Japan0913 On Moderation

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    For future NetWorkRail connections
    Do I need a 1,500 V and 25 kV dual voltage vehicle?
     
  11. AutoKratz

    AutoKratz Member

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    They won’t be dual voltage, no. They’ll take 1,500v DC from the overhead power line and will have batteries for off-wire running. At least that’s the plan at the minute.
     
  12. MetroCar4058

    MetroCar4058 Member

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    That’s speculative still, I doubt they’ll come with anything other than a DC traction package & perhaps the ability to be dual tractioned in the future.

    The new line ideas are all over the shop and have changed greatly over the past few years.
     
  13. Scott M

    Scott M Member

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    Do metro have AWS and TPWS for when they run on NR infrastructure? If not, how do they get around that as isn’t it the law following the Southall crash - is it like a special exception to the rule?

    Regarding the new fleet, I am looking forward to seeing the design blueprints. :D Hope they don’t go for a tram design, have travelled on trams down Birmingham and even off-road they are nowhere near as comfortable as light rail.. Also hope they don’t go for sideways facing seats, means less actual seats. Yes there is more standing room, but I think it is rather rare for metros to be so busy that you can’t get on (at least on my part of the network), so do we really need more standing room?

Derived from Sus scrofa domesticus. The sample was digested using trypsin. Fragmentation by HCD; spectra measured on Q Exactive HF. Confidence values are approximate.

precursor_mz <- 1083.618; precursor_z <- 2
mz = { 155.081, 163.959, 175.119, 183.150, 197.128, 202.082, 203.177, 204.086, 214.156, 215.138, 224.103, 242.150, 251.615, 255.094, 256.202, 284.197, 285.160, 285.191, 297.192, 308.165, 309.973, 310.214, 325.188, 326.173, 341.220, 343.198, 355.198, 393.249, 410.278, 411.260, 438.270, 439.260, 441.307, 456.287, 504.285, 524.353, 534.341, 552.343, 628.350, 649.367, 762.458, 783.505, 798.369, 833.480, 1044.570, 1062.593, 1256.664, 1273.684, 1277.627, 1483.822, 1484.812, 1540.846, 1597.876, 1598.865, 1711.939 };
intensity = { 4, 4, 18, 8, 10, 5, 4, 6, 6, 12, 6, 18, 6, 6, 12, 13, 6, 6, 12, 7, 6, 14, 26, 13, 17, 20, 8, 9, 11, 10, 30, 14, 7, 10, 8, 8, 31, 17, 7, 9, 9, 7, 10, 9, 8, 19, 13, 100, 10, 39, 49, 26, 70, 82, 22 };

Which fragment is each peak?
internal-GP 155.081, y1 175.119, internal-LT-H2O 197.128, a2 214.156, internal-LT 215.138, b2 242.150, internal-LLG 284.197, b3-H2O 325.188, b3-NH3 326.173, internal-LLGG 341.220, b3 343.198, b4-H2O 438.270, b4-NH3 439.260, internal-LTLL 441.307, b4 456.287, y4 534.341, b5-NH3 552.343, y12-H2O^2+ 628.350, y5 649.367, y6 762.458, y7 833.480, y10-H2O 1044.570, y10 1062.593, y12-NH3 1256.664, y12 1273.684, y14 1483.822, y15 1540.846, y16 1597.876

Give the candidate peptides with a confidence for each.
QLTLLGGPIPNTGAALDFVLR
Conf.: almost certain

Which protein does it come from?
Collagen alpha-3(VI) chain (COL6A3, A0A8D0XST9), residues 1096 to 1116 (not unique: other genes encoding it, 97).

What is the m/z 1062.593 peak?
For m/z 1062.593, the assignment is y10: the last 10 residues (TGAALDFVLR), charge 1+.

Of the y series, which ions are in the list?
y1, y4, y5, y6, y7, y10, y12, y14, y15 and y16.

I imagine the ability to run both with and without overhead line would be hugely advantageous. Could open the door to running on NR infrastructure up the old Blyth and Tyne.

    I also wonder what max linespeed they will be aiming for. Journey times could be cut down, especially on the Sunderland line, if it is greater than the existing 80km/hr.
     
    Last edited: 22 Jun 2019
  14. MetroCar4058

    MetroCar4058 Member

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    Metro has its own Indussi based system which is fitted to the tracks down there.

    It’s clear that the new stock will be based on Metro designs. In terms of seating, there will be less seats and the current trains are awful in terms of wasted space. It is true that outside of peak times they can meet demand, but during the peaks crowding is awful and the current design encourages crowding around the doors which is inefficient. It is expected that the seating design will be more longitudinal in nature.

    Funding for this is being sought after in the TCF round 2 bid. There is no expectation that that line will be part of Metro, it is a different, heavy rail proposal.
     
  15. HugePilchard

    HugePilchard Member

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    I travel daily through the central belt at peak times, and whilst I'm usually able to board a train there are occasions (especially if there has been disruption) when I've been unable to get on to the first couple of trains due to crowding.

    Even then, it's a squash most days due to the way the current design encourages people to gather around the doors. If passengers can be encouraged to move down the carriage, then I'm all for it.